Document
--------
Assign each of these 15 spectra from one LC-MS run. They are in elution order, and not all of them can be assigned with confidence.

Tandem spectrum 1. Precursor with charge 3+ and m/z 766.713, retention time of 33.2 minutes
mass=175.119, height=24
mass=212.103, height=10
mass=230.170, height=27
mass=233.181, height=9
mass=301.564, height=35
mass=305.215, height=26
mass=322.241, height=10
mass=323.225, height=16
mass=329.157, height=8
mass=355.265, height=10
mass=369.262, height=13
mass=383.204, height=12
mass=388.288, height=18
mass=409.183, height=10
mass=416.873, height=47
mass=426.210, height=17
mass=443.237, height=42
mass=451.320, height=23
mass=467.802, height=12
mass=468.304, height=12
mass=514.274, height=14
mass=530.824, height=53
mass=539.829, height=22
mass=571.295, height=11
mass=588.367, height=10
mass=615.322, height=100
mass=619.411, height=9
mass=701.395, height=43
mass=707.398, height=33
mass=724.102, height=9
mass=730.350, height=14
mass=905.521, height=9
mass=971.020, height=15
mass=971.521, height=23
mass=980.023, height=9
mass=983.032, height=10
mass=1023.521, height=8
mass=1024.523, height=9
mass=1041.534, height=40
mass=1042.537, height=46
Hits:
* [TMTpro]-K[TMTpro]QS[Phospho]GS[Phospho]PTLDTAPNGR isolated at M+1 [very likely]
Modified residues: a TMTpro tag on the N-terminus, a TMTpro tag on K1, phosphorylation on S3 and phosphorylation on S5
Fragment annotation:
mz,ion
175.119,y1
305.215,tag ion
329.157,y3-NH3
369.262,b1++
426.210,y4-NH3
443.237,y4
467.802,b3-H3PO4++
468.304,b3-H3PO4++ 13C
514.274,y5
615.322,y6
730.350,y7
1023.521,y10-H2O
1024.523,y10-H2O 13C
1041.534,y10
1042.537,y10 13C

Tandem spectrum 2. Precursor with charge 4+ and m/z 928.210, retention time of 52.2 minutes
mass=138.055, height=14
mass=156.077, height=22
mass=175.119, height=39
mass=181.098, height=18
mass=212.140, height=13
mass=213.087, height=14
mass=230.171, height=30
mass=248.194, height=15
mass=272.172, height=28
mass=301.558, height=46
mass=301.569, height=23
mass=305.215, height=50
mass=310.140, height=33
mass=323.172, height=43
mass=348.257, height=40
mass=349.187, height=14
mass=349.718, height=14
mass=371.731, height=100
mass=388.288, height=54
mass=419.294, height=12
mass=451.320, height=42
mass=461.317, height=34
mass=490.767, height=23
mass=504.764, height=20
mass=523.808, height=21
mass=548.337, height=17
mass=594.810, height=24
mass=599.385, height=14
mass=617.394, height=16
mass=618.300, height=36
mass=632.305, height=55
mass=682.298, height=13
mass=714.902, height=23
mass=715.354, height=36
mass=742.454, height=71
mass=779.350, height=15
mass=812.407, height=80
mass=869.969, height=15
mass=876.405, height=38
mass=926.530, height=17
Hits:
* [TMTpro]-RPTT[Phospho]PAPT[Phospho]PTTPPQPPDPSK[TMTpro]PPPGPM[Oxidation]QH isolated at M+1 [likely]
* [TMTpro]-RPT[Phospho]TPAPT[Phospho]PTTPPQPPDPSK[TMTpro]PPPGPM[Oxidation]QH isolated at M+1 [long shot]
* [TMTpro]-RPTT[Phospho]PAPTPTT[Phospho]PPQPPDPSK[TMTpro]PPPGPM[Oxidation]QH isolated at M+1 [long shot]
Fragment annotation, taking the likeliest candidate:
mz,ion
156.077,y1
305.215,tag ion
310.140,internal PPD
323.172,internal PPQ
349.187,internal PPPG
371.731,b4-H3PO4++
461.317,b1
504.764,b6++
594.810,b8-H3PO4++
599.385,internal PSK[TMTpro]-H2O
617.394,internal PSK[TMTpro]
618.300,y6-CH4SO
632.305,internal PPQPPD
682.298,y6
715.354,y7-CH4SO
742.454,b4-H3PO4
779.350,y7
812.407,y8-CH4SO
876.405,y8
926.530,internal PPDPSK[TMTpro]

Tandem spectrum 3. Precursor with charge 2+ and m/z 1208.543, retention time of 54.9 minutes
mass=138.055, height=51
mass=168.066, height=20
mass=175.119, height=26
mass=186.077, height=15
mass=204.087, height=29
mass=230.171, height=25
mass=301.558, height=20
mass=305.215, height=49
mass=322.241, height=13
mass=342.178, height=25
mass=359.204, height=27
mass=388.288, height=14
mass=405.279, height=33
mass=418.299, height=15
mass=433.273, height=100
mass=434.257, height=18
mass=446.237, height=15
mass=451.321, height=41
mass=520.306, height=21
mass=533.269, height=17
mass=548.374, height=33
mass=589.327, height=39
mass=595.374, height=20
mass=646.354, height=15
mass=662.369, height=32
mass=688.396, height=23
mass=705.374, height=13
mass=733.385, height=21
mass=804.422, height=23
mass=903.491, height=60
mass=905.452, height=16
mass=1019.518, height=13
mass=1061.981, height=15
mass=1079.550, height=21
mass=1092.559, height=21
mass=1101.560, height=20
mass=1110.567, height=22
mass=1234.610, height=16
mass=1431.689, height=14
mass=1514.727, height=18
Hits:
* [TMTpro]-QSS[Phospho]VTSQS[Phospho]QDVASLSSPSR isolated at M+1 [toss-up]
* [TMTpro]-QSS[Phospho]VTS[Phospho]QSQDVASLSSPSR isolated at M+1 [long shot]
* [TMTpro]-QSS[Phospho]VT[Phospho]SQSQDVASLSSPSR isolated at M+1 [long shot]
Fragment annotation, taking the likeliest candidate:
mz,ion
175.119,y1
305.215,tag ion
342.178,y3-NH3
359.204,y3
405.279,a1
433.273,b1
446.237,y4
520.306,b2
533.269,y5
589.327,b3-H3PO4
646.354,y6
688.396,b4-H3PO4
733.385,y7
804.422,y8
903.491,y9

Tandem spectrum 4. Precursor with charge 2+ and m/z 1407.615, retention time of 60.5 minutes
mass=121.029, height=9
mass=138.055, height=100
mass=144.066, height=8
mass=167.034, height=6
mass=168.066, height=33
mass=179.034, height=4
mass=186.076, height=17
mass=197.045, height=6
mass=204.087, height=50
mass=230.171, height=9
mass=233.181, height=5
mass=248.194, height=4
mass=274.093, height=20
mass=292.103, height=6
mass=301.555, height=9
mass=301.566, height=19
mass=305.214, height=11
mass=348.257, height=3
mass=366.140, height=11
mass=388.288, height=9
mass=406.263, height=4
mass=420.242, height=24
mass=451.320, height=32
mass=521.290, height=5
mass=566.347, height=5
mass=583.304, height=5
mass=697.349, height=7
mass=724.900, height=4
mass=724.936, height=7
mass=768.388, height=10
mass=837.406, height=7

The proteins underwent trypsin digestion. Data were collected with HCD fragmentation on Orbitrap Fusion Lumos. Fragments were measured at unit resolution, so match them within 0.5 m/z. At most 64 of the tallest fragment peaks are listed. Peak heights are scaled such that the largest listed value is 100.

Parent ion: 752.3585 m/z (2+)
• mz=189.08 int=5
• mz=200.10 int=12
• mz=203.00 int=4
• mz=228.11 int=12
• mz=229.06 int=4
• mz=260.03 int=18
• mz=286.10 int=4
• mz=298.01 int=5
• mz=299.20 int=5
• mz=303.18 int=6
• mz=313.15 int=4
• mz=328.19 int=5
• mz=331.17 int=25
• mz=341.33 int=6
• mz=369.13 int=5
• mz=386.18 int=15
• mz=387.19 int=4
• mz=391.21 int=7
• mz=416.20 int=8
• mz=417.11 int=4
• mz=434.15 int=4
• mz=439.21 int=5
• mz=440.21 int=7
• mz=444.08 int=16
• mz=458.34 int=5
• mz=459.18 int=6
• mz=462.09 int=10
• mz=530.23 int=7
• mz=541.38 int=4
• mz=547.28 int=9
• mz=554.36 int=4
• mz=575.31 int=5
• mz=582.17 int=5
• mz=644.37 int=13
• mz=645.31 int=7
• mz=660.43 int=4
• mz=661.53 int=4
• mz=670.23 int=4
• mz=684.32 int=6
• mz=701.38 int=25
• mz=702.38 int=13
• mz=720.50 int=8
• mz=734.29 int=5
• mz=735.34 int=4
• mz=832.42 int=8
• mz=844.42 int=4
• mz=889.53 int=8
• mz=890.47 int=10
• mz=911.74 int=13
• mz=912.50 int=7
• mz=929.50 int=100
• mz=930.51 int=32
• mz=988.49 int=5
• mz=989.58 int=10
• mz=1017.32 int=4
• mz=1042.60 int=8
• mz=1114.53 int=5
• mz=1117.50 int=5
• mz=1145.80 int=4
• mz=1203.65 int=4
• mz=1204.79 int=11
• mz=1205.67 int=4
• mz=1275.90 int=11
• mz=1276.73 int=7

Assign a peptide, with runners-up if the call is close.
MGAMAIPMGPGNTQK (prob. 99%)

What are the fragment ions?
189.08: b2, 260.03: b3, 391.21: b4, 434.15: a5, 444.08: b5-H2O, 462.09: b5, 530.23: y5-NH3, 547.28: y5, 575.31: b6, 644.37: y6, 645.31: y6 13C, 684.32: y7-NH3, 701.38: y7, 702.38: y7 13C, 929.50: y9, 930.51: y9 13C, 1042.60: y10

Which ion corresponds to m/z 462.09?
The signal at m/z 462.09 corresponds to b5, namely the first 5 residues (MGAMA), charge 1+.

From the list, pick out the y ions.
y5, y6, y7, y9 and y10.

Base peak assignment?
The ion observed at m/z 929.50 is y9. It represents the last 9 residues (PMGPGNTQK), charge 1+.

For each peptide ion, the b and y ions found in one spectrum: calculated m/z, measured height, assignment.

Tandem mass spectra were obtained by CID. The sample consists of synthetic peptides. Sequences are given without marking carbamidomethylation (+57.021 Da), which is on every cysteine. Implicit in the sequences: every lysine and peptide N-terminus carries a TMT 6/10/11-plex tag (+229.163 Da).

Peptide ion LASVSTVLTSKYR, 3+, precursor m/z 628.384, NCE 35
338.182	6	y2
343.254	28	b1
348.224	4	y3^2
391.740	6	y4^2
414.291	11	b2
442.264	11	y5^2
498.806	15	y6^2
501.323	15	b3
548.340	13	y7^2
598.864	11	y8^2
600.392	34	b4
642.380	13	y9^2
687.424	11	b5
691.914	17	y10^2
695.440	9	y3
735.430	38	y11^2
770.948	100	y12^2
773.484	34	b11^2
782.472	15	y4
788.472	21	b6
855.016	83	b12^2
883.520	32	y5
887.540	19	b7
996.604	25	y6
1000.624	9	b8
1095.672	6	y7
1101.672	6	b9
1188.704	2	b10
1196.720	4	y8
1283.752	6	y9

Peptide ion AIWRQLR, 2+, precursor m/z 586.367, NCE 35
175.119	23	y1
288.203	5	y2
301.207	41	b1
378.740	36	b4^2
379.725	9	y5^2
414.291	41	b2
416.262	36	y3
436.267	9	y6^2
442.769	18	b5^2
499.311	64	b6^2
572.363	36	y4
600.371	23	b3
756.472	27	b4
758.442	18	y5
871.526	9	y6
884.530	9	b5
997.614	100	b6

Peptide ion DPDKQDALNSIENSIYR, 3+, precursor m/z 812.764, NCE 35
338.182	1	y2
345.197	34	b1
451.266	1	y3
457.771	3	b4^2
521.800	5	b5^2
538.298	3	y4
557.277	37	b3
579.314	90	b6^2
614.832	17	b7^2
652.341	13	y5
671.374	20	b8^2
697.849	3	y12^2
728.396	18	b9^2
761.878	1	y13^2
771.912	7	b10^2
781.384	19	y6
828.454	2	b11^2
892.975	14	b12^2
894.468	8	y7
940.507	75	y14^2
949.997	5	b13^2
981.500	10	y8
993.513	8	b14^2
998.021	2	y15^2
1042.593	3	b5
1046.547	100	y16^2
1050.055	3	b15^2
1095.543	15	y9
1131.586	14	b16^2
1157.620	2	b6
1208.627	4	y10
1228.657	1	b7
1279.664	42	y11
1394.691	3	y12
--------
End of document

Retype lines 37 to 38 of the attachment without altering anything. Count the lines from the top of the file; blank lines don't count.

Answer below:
mass=980.023, height=9
mass=983.032, height=10